Brainjuicer was formed with the purpose of re-inventing market research.  And that was back in 1999.  So they were ‘disrupting an industry’ way before it became the thing to do!

Their goal for their clients is to turn ‘human interaction into business advantage’.  So, I was intrigued to find out how this focus on the human element filtered through their organisational culture and the way that they work.

Recently, I was lucky enough to meet with their COO, Alex Batchelor, to get a sneaky insight into what makes Brainjuicer tick.

Alex, can you briefly describe what your business does?

Brainjuicer do market research for some of the largest companies in the world such as Nestle, Unilever, McDonalds and Proctor and Gamble.

We believe that a lot of market research is rubbish.   We have a strongly held belief that behavioural science is teaching us a lot of interesting things about human behaviour.  So we look at market research in a more oblique way.  We ask about how people feel and why, to try and understand their behaviour.   For example, we often ask what people think other people will buy as we are better at predicting the behaviour of others than our own.

In terms of size, we have a turnover of £30 million, a team of 170 people across 15 offices in 11 countries.

As you approach market research differently, does that effect the type of people you hire?

Our approach to market research sometimes contradicts long held established beliefs held by our clients about how people make decisions, and what kind of choices they make.

When you have a strongly held belief system, some clients won’t share it as deeply or strongly as you do.  And that can be waring.  You have to be extra resilient.

So we need to hire people that are resilient, even if their own belief in our approach is strong.

Your culture is highly influenced by Dan Pink’s book Drive.  Can you tell me more about that?

They are three lenses we view our organisation through

Purpose — the yearning to do what we do in the service of something larger than ourselves.

For us, purpose means two things

  1. We are trying to change an industry
  2. We are trying to help our clients do better marketing

This means we have to have conversations with our clients about whether it is actually working.  Quite often, in a job, you will do your thing – write the report, do a project – but not really know if it has changed things.

We know there is a feedback loop that we consciously have to go through to make sure we are meeting that purpose.

Mastery — the urge to get better and better at something that matters

We approach this quite informally.  If you are the spreadsheet whizz, teach your mates.  One guy runs a book club so people are up to date on books we are recommending to our clients.   You have to want to do it.  But if you are being pretty successful without doing the training or reading the books, we are not going to sweat it.  It is not a test.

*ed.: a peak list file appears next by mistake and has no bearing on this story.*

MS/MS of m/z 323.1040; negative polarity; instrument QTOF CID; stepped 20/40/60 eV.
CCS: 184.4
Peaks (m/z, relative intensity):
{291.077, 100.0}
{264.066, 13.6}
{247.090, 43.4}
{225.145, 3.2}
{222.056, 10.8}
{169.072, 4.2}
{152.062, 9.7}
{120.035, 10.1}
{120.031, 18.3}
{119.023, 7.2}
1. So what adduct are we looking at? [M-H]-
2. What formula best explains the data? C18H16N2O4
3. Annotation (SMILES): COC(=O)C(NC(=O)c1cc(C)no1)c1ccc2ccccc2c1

There is some training that people have to do – information security, for example.  However, it is important to make sure it is relevant to their role.  You need to make training fun, fast and easy to do.  That is often better than perfect.

Another thing that Dan Pink talks about is Flow.  You have to really understand what people are good at and what they are not. You can then find the best place in the company for them.

We try and work to a grid

brainjuicer interviewIf can often result in someone being delegated something that turns out to be a growth opportunity for them

Autonomy – the desire to direct our own lives.

It is very easy to say you want a totally autonomous environment.  For us, we don’t worry too much about working hours.   As long as you get the job done, as a company, we don’t really care when you do it.

However, that does vary in different departments and for different individuals.  If you have someone that you think is shirking then you will want to keep a closer eye on them.  That is your job to manage as a line manager.  But in principle, if that is just your habit as a line manager and you don’t trust your team, then something is probably wrong.

We see the job of managers is about the work getting done, not can I see them working.

So without making it a policy, we try to make sure everyone knows that is our intention, and it is up to them to work out the best way to make it happen.  We would rarely overrule a manager’s decision if it made sense for the business and customer.

It is a bit like having teenage children.  You could spend the weekend nagging them about their homework.  It is better to agree what has to get done, agree it will get done by a certain time, but when they do it and how they will do it is up to them.

This must influence what you look for in managers?

Yes, and we have found it quite hard to assess for these capabilities.  Sometimes you only really find out when they arrive.  We have found there are two things that then happen.

  1. They do some norming with us.  They see what others do and follow.  And sometimes it requires a little more encouragement.  You need to sit them down and say ‘we really do work like this, it not just fluff that we say and put on our website.   This is something we fundamentally believe and want to encourage you to do it
  2. On some occasions, they can’t make it work so we part company